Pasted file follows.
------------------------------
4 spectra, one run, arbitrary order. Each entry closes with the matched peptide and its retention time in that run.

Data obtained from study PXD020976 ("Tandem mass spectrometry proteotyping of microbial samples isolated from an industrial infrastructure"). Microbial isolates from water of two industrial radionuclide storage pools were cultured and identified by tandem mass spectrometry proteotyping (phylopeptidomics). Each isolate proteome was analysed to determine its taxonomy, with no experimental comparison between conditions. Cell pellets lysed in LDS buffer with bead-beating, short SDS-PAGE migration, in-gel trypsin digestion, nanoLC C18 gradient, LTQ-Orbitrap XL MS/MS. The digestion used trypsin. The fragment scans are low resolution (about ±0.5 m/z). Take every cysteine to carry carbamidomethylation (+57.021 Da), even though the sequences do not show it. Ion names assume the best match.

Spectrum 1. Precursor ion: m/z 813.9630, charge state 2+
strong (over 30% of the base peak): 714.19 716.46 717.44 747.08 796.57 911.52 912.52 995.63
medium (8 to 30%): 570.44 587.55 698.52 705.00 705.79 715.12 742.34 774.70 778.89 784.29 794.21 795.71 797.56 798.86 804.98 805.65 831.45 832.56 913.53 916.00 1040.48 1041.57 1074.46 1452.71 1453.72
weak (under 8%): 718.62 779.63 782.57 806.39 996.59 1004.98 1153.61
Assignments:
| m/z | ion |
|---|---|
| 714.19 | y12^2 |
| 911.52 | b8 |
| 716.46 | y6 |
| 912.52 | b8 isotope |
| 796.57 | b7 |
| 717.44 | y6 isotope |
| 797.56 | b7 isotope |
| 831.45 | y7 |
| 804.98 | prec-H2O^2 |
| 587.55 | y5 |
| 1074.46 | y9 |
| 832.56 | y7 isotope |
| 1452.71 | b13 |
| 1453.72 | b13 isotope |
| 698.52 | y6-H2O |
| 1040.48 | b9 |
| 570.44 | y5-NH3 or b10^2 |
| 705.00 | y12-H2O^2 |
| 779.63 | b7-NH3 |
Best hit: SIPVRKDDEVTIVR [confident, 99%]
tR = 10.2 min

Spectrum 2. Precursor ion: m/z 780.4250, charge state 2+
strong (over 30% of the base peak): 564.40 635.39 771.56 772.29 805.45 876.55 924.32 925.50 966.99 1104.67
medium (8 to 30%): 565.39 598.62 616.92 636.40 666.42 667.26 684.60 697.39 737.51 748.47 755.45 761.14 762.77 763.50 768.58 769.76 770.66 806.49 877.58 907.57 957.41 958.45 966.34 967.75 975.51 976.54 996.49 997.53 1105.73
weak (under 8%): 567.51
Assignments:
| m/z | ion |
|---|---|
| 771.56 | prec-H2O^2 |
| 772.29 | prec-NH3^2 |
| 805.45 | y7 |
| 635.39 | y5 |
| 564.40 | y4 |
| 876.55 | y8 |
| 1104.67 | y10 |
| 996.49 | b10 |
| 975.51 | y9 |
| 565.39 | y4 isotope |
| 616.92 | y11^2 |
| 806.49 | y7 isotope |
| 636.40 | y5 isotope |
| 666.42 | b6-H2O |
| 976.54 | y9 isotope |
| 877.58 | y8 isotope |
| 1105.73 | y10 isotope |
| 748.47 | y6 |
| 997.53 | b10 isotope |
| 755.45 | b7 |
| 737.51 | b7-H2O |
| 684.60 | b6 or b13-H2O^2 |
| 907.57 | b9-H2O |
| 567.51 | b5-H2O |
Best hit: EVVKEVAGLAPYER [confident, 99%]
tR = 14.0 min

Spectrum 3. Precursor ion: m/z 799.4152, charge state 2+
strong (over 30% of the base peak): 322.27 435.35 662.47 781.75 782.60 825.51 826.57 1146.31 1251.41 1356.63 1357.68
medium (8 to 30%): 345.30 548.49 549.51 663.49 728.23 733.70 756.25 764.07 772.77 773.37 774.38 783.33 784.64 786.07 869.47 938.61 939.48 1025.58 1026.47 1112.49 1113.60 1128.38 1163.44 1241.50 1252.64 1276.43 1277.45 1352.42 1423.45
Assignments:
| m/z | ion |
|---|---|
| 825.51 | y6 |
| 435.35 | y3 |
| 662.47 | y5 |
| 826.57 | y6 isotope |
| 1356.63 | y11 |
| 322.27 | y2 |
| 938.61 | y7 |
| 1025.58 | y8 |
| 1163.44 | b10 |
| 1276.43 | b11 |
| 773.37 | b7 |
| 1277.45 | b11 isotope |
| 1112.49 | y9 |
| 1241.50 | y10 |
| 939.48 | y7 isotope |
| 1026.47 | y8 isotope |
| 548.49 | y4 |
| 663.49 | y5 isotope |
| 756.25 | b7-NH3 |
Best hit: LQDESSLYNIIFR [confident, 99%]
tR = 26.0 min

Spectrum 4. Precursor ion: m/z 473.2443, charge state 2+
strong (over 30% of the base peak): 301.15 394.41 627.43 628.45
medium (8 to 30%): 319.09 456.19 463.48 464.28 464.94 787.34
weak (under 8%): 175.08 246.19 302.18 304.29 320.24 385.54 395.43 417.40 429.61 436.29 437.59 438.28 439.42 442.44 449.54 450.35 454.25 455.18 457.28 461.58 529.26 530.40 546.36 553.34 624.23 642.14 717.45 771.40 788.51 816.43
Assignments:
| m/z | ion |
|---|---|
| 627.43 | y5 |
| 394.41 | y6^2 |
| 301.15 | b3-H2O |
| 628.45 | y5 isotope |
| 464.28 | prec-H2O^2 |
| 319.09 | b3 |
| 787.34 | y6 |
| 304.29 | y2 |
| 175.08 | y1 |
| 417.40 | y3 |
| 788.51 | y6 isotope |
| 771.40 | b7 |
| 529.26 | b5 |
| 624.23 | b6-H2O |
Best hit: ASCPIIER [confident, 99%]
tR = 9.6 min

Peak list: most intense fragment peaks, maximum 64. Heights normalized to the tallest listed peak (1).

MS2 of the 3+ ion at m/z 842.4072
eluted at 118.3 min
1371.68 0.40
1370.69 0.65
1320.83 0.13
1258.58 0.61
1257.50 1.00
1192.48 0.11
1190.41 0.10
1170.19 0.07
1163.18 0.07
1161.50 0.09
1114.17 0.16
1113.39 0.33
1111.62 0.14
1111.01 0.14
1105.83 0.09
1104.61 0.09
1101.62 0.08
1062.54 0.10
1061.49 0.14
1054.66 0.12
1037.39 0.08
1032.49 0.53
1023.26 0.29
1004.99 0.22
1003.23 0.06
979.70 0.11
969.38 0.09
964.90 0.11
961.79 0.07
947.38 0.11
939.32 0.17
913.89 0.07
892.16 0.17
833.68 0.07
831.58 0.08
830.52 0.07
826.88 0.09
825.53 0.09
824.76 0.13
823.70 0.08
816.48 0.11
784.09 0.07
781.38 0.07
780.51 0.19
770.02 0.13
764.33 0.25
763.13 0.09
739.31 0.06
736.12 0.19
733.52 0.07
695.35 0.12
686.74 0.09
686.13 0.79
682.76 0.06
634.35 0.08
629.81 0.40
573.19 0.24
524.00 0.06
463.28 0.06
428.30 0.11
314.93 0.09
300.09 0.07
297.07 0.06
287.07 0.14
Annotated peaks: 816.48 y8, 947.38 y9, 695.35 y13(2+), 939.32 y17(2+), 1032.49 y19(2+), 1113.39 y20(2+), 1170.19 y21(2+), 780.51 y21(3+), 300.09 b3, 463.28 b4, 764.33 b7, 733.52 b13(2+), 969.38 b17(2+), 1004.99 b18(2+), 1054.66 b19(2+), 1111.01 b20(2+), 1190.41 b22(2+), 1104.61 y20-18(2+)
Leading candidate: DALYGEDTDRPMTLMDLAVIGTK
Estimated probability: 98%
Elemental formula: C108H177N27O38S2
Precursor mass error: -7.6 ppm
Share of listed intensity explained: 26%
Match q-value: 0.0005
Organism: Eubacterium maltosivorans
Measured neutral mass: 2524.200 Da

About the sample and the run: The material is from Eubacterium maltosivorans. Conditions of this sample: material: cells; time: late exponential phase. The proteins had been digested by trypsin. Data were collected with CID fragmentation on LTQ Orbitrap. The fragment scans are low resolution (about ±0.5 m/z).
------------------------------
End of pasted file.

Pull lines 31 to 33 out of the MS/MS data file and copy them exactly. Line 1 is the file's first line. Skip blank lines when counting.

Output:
Spectrum 2. Precursor ion: m/z 780.4250, charge state 2+
strong (over 30% of the base peak): 564.40 635.39 771.56 772.29 805.45 876.55 924.32 925.50 966.99 1104.67
medium (8 to 30%): 565.39 598.62 616.92 636.40 666.42 667.26 684.60 697.39 737.51 748.47 755.45 761.14 762.77 763.50 768.58 769.76 770.66 806.49 877.58 907.57 957.41 958.45 966.34 967.75 975.51 976.54 996.49 997.53 1105.73